The inevitably disappointing demonstrations of The Truth flare and fade. What resonates is detail. The books that forgo easy answers, in favor of trying to put readers in an unfamiliar world, tend to be the books that show up on college curriculums once the authors die. I’ve spent a lot of my life writing about the minutiae of it: little, endless mazes that I have to navigate just to get to the next one. Understanding life is about understanding this pattern, not getting to the end of a particular maze. So The Big Truth of this particular essay is there isn’t one: there is only a series of temporary answers.5 Our brains gave us an infinitely complex world of subtle interactions, and we turned those brains to science to make everything even more incomprehensible. No single discipline will unlock The Truth, though it may provide a framework on which to hang a steady comfort.
The desire and demand for summarized truth has been a part of the human condition since we learned how to put words together. It has become noticeably worse in reaction to the volume of accessible information going from “whatever you can find at the library” to “multimedia firehose pointed at your face.” This ever needier desire is what let NPR troll ten thousand people with a truthy-sounding headline for an article with no content, and therein lies the problem: the demand for Big Truth is antithetical to the communication of real information.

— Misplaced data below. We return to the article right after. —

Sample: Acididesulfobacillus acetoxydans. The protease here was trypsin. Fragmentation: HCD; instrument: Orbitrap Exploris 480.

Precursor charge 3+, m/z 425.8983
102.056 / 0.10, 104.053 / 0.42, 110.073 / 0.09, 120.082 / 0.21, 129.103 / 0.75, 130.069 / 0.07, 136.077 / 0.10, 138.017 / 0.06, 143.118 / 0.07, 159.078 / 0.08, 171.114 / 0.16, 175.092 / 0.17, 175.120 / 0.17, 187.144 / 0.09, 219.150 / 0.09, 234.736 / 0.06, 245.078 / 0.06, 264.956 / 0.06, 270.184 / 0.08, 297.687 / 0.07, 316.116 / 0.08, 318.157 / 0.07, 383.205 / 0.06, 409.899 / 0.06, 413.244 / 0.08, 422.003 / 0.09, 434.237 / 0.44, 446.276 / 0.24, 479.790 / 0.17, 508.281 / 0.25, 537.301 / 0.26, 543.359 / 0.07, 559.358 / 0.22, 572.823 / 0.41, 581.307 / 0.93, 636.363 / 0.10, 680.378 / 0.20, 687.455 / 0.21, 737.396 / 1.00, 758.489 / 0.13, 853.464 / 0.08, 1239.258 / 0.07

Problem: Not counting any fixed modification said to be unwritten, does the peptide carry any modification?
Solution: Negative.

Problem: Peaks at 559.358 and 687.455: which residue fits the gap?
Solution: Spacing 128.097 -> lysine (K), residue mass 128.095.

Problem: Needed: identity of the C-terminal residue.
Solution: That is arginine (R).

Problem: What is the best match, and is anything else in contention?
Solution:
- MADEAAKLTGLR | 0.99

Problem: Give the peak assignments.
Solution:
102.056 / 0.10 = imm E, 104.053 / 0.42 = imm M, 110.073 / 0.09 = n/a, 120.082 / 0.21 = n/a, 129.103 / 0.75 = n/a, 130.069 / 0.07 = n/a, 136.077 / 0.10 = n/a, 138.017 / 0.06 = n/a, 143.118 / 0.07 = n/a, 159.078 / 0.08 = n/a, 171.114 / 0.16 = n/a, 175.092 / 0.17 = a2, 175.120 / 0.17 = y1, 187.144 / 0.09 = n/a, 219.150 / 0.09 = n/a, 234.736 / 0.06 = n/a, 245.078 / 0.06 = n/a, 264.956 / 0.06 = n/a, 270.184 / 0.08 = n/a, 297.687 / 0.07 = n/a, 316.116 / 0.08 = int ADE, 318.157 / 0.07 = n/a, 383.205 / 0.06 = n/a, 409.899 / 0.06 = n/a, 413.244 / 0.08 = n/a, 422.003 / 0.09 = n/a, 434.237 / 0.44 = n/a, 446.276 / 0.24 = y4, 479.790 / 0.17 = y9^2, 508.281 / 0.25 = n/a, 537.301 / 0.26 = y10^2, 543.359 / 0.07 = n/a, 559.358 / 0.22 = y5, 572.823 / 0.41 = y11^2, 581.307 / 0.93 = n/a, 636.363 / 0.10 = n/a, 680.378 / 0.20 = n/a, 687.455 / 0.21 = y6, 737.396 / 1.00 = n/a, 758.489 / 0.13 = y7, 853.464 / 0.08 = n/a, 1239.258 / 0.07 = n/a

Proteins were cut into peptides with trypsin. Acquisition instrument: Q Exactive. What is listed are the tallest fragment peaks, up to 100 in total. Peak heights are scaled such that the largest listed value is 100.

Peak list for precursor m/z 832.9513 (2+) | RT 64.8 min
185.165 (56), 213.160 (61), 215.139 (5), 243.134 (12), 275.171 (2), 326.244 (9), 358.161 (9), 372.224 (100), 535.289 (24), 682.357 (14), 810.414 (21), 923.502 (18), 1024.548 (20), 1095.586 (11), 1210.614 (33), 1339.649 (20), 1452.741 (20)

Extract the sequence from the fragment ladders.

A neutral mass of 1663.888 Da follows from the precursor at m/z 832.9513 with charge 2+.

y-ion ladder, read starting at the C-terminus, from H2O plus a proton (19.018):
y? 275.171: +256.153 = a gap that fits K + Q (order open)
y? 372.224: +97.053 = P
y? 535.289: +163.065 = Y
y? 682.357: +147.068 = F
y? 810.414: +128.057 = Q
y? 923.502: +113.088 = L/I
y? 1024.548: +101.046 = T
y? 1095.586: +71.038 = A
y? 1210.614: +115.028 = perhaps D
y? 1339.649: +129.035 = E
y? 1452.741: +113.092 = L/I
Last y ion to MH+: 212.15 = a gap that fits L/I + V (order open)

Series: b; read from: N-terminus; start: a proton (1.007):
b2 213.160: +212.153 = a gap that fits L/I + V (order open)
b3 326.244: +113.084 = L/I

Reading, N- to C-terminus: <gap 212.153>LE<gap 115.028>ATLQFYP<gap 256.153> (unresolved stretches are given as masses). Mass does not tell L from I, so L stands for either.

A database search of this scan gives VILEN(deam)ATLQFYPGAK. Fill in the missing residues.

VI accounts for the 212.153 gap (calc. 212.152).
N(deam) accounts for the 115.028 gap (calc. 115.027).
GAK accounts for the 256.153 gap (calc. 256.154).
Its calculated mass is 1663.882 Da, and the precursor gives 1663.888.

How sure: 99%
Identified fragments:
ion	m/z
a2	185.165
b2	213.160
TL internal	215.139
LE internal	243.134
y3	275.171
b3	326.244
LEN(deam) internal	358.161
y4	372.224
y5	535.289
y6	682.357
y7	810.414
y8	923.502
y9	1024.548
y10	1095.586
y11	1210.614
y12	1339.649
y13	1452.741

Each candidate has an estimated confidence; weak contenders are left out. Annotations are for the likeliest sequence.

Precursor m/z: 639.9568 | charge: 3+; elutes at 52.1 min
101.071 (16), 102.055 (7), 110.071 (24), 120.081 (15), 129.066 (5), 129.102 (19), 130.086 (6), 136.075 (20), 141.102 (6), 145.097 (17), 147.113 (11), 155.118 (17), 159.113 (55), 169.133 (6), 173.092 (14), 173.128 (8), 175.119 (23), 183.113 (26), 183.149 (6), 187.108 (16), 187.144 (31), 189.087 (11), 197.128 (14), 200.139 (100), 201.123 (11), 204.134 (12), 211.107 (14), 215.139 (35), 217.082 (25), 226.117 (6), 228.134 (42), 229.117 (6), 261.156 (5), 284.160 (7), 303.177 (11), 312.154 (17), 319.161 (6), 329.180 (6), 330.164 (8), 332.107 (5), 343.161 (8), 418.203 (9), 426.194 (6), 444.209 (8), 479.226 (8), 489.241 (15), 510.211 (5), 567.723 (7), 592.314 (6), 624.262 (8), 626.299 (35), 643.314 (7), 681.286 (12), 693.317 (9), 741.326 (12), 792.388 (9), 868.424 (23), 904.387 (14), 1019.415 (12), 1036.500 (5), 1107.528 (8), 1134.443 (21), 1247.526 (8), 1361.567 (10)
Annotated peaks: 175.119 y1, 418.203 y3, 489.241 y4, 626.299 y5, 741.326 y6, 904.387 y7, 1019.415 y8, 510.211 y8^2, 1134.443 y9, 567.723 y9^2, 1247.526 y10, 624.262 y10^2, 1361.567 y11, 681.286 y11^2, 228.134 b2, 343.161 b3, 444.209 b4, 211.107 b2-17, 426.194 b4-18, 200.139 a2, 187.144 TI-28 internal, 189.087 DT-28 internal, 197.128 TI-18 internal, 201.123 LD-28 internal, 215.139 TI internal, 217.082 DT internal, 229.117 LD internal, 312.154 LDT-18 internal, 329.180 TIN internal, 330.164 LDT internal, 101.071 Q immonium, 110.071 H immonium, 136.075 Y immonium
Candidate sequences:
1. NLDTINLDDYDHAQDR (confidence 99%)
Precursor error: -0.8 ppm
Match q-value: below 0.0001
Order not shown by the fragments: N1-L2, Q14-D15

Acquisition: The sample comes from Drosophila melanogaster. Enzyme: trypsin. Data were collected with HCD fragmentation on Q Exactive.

The simplest honest article will leave ten people with ten different impressions, no matter how polemically one-sided the article was supposed to be. You have to draw your own conclusions from what’s in front of you; if you find yourself asking for a tl;dr halfway through an article, just stop reading and look for something more stimulating. You cannot gain insight into complicated subjects from the nutshells, anymore than you can enjoy a novel by reading the table of contents. If you care enough about the topic to want to join the conversation, read the subject matter. An opinion based on a summary is an echo.
Tl;dr: the information you might care about will never be in the summary, and if you just want the summary, you don’t care about the information.
1 Online dating is like every other online tool: it increases efficiency.
2 For the uninitiated, if there are any left: “tl;dr” stands for “too long; didn’t read.”
3 This may be unfair to the commenter, but that’s what it sounded like to me.
4 Spoiler: no such article is associated with this website.
5 If you’re cracking open your email to write me a message to the tune of “Aren’t you a hypocrite if you say The Big Truth is there is no Big Truth?” please finish your bachelor’s degree first.